Perhaps the most important aspect of implementing government support in a crisis is for governments to be transparent about the measures they choose to adopt. Transparency is valuable ex ante for many reasons, including managing business expectations and providing a focus to guide action by economic actors. Transparency regarding who benefits from support programmes also contributes to public support domestically, as citizens can see that taxpayers’ money does not only help big multinationals but also MSMEs, as well as how support for firms compares to other public investments in the crisis. Finally yet importantly, being transparent also enables countries to know and exchange information on what each government is doing to stimulate the economy, thus defusing potential trade tensions present and future, enabling countries to learn from each other’s experiences, and paving a way for further international co-operation. In short, transparency is a key ingredient in building the trust that governments badly need at home and abroad in troubled times.
Transparency has other benefits that may become especially relevant as the crisis subsides. As countries emerge from the COVID-19 pandemic – hopefully sooner rather than later – there will be a need for governments to scrutinise the measures they have introduced in order to either phase them out completely, or ensure that they do not have unintended market effects that can harm the economic recovery underway. In the course of this ex post review process, policy transparency should enable greater government accountability and oversight of the measures they have adopted – including by allowing for impartial third-party analysis. Detailed information on policies put in place and funds mobilised can help assess the true cost of government support and provide lessons and insights into its effectiveness. Indeed, lessons learnt from the last downturn have already helped inform decisions made today. Further transparency and ex post analysis should likewise help governments learn from current policies in order to better prepare for the future.
Lucas, D. (2014), “Evaluating the cost of government credit support: the OECD context”, Economic Policy, Vol. 29/79, pp. 553-597, http://dx.doi.org/10.1111/1468-0327.12034.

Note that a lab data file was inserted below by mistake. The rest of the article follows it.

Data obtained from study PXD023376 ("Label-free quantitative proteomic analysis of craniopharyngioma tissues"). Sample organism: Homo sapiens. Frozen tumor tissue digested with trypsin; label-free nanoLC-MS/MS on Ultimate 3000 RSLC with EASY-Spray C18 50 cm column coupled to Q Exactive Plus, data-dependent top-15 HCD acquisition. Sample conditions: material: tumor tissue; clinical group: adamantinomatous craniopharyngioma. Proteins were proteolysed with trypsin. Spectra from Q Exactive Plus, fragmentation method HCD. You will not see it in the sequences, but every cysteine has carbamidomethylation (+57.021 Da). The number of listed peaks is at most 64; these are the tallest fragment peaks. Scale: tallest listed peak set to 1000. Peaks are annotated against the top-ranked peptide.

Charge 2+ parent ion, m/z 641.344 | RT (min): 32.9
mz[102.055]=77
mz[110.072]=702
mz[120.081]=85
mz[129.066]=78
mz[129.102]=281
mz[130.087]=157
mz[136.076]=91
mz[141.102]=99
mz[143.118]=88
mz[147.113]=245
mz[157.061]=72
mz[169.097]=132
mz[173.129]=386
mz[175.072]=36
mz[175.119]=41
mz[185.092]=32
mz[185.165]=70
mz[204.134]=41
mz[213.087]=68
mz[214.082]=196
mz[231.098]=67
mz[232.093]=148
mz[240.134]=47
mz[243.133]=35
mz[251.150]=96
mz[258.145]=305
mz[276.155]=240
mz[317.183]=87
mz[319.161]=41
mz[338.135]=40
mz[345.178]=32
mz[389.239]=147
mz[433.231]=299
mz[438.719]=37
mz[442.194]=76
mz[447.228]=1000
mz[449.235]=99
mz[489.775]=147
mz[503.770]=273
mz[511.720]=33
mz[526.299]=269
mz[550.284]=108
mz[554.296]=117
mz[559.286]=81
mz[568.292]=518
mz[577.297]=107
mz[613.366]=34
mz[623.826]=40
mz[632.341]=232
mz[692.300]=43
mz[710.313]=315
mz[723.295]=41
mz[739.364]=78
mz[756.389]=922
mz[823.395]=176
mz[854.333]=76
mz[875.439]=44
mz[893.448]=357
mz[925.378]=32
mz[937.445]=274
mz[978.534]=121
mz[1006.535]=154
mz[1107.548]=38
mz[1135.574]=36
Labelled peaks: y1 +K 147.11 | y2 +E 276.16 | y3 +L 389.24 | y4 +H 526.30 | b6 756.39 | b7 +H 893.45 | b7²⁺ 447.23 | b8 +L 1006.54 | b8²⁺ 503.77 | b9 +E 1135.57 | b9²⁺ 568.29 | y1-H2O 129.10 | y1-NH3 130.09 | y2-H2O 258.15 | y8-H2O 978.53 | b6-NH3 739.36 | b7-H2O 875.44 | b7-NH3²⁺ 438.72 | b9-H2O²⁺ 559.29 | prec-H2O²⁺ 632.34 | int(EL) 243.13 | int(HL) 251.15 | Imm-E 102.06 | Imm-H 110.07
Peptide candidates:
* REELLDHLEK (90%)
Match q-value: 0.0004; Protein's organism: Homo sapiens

OECD (2019a), “Measuring distortions in international markets: the aluminium value chain”, OECD Trade Policy Papers No. 218, OECD Publishing, Paris, https://dx.doi.org/10.1787/c82911ab-en.
OECD (2019b), “Measuring distortions in international markets: The semiconductor value chain”, OECD Trade Policy Papers No. 234, OECD Publishing, Paris, https://dx.doi.org/10.1787/8fe4491d-en.
OECD (2018), Ownership and Governance of State-Owned Enterprises: A Compendium of National Practices, OECD, Paris, https://www.oecd.org/corporate/ca/Ownership-and-Governance-of-State-Owned-Enterprises-A-Compendium-of-National-Practices.pdf.
Some large stimulus packages in 2008-09 may have partly fed industrial excess capacity and could have been directed towards strengthening social safety nets and boosting consumption. See, for example, www.imf.org/external/np/g20/pdf/2019/060519b.pdf (accessed 26 March 2020).
For instance, the EU Temporary Framework for State aid measures, which facilitates member states’ support for firms affected by the coronavirus crisis, runs out, unless decided otherwise, end of December 2020. See https://ec.europa.eu/competition/state_aid/what_is_new/sa_covid19_temporary-framework.pdf.
The expectation of a bailout for failing firms might lead to moral-hazard problems. This concern could be mitigated if it is made clear that support only targets those companies that are experiencing difficulties directly tied to the effective shutdown of whole economies in the pandemic context. Germany’s state-owned bank KfW, for instance, guarantees loans up to 90% for companies which were financially sound before 31 December 2019, meaning they were, among other things, not an ‘undertaking in difficulty’ according to EU regulation No. 651/2014, had no unsettled payment arrears of more than 30 days and no deferment agreements or covenant breaches. See www.kfw.de/PDF/Download-Center/Förderprogramme-(Inlandsförderung)/PDF-Dokumente/6000004517_F_Ergänzende_Angaben_Coronahilfen.pdf (in German; accessed on 1 April 2020
The OECD SME and Entrepreneurship Outlook 2019 notes that “[a]cross the OECD, SMEs account for 99% of all businesses and between 50% and 60% of value added. Almost one person out of three is employed in a micro firm with less than ten employees and two out of three in an SME”.
Lucas, D. (2019), “Measuring the Cost of Bailouts”, Annual Review of Financial Economics, Vo. 11:1, pp 85-108.